Smoke from a fast-growing wildfire on the Kenai Peninsula descended on Anchorage overnight Saturday and triggered a spate of concerned calls to 911.
The East Fork Fire in the Kenai National Wildlife Refuge ignited with a lightning strike Thursday evening, officials said. The blaze has grown to more than 800 acres, said Celeste Prescott, fire information officer with the Alaska Division of Forestry.
More than 80 people so far are responding to the wildfire, which is burning quickly through black spruce about 4 miles from the Sterling Highway. An air tanker and two planes were scooping up water.
Fire managers are letting the blaze burn in the north part of the refuge, where there are no structures and lots of dead plant material, Prescott said.
But Prescott said fire crews are working to contain the southwest corner of the fire, about 3.5 miles away from the nearest home.
"Our main objective is to keep it from moving any farther from the west to south," Prescott said. "As long as it's north and east, it's doing good for what it needs to do."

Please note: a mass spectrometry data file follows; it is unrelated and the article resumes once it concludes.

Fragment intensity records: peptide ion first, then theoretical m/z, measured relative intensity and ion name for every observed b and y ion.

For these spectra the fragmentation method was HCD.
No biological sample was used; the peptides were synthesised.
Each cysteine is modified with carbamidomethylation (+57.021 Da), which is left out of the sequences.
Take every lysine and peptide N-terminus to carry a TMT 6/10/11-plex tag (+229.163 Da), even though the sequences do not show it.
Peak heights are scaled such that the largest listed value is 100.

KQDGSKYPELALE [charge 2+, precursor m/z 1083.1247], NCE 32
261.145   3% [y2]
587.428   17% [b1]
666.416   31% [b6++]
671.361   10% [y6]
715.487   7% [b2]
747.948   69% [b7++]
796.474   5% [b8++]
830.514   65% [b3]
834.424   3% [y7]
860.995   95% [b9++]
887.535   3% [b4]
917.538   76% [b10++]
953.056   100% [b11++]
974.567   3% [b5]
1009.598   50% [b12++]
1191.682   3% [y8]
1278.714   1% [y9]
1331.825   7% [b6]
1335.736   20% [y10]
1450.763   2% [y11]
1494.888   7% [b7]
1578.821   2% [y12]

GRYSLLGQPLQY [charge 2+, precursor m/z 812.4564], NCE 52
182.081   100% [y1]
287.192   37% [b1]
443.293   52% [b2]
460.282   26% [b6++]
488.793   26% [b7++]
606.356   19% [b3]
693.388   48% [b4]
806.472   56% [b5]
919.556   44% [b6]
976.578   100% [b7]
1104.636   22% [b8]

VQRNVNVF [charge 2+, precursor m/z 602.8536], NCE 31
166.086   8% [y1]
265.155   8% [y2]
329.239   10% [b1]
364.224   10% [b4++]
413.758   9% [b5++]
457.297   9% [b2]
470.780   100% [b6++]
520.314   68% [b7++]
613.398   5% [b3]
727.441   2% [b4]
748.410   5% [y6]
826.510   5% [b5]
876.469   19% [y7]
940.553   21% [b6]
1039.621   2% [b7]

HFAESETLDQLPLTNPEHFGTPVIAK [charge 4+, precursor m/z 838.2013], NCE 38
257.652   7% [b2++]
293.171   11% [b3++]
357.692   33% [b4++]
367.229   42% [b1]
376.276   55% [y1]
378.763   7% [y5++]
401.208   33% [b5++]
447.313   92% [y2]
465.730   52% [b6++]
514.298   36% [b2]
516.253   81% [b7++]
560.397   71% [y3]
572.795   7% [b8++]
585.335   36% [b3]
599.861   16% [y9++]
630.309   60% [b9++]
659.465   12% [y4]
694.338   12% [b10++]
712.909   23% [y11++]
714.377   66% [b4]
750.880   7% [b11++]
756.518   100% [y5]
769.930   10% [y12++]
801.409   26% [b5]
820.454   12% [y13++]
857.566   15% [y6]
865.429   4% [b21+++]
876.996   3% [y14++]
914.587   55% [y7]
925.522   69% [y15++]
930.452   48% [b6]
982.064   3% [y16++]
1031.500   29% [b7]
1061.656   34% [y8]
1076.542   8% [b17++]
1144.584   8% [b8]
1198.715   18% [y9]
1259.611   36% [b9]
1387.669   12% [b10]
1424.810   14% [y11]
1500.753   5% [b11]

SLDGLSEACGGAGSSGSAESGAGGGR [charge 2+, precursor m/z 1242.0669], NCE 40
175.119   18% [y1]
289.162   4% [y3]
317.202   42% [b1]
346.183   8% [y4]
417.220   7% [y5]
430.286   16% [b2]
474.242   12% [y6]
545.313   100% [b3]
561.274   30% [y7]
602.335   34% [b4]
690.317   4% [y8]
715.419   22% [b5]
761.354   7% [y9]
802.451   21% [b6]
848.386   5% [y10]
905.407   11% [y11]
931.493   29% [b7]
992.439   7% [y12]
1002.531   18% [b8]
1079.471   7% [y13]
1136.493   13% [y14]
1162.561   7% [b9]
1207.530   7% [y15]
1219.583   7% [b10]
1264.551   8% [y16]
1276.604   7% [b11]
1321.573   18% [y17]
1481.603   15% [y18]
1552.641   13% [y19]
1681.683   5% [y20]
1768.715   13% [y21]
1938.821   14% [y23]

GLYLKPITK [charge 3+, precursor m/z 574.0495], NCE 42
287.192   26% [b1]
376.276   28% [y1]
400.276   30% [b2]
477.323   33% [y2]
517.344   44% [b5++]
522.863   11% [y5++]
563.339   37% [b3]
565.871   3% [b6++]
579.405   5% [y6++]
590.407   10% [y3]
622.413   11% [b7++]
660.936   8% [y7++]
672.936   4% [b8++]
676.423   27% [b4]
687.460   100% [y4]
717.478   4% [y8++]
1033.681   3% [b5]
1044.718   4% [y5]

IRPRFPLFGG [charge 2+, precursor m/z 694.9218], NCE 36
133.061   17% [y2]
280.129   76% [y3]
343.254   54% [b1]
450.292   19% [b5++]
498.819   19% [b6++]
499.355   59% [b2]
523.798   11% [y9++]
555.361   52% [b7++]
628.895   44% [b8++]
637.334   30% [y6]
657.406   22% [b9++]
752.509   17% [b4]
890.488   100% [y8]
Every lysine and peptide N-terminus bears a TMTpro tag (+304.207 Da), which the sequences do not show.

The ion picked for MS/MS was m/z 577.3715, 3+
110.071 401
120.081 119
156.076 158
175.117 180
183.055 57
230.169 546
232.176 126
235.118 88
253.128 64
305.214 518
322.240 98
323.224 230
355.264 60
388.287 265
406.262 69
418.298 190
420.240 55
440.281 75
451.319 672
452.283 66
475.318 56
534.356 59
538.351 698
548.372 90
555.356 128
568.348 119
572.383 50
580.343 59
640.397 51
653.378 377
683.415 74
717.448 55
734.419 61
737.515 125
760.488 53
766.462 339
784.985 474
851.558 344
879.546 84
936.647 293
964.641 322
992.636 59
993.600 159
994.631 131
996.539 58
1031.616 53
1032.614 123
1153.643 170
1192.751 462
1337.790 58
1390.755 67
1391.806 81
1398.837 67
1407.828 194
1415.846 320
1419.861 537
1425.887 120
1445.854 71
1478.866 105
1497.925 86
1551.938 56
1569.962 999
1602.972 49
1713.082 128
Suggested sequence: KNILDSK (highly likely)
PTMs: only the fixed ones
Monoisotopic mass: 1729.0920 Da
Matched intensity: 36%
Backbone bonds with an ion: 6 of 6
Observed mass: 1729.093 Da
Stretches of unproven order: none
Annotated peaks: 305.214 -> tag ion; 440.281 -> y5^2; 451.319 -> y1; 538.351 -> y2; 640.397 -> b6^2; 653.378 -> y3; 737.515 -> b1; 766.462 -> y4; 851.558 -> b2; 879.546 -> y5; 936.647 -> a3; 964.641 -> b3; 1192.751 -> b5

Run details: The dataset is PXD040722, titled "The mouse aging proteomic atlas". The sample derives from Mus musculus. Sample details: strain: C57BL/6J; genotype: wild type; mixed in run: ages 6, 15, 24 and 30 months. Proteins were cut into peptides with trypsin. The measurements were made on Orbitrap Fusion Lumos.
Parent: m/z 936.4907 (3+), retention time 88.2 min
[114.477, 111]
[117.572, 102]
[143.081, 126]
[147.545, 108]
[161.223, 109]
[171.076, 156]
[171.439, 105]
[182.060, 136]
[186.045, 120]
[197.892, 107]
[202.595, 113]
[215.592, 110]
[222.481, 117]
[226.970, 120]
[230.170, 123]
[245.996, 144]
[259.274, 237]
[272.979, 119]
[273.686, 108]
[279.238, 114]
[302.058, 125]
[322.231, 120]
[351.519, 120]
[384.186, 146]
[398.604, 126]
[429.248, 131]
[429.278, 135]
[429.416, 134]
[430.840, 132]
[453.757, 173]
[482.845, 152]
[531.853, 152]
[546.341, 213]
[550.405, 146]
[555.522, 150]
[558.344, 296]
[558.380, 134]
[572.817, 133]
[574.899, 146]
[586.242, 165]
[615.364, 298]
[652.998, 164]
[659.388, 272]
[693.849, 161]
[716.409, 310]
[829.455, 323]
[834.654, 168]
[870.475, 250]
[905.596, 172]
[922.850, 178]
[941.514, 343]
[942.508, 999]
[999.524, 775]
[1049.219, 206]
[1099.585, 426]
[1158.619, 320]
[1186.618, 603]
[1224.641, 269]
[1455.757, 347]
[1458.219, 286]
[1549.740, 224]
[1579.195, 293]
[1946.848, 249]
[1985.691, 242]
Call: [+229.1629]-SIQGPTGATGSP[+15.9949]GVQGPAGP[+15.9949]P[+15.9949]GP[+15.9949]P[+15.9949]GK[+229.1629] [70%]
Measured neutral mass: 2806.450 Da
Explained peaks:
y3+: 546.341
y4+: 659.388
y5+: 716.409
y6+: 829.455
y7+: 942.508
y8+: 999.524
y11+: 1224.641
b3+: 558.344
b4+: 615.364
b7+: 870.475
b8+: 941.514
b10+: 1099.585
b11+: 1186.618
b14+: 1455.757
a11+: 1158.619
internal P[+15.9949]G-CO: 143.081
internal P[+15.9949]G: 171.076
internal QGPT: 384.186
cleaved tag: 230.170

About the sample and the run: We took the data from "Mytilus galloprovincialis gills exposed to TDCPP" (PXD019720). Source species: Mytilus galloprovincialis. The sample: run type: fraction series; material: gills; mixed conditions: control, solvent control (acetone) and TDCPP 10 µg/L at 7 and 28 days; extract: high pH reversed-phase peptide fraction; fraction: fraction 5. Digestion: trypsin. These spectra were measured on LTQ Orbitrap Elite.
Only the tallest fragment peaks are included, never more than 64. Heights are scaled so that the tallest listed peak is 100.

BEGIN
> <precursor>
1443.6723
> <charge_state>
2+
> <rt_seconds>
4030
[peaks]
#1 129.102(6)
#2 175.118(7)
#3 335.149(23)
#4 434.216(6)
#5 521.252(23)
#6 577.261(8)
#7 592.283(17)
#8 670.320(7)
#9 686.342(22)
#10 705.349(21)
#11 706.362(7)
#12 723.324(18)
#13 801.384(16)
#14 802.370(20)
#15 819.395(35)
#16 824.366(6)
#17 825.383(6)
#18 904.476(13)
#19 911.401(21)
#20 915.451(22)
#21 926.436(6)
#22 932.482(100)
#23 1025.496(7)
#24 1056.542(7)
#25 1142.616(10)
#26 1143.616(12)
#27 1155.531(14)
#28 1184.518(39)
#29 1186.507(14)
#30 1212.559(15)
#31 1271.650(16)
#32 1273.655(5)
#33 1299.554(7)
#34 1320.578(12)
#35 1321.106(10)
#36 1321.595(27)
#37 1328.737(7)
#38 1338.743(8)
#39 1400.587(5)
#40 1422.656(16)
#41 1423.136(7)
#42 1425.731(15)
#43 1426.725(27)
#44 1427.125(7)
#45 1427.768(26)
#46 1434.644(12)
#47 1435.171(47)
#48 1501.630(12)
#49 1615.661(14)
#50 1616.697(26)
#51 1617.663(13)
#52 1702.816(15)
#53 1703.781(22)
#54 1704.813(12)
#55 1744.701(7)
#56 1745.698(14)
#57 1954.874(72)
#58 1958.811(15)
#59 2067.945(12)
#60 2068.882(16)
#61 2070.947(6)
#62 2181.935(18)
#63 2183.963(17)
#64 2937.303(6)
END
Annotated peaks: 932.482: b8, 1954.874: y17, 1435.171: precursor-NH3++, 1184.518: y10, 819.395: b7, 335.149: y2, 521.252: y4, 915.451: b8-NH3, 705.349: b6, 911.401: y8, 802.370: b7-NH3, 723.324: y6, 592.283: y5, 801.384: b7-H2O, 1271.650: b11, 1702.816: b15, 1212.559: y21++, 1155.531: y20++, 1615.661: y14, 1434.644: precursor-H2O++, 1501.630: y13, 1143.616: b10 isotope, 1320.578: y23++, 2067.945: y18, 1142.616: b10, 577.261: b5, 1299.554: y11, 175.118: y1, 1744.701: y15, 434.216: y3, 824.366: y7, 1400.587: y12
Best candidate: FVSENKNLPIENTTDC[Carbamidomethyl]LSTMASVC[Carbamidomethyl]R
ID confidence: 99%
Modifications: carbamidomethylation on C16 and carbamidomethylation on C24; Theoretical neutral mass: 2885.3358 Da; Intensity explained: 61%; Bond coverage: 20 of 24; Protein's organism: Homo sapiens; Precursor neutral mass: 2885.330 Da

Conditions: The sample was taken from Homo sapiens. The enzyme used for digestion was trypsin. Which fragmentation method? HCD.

There's no immediate threat at this time, officials said Friday night.
Light winds pushed the smoke from the fire north to Anchorage and the Mat-Su Borough overnight Saturday.
In a community message Friday night, Anchorage fire officials pleaded with residents not to call 911 to report the smoke.
"Please try to confirm an active fire or column of smoke when calling 911," the statement said.
A separate health advisory from the fire department warned that even healthy residents could be irritated by wildfire smoke during strenuous exercise. Those with chronic respiratory diseases, as well as older adults and children, are more likely to be affected.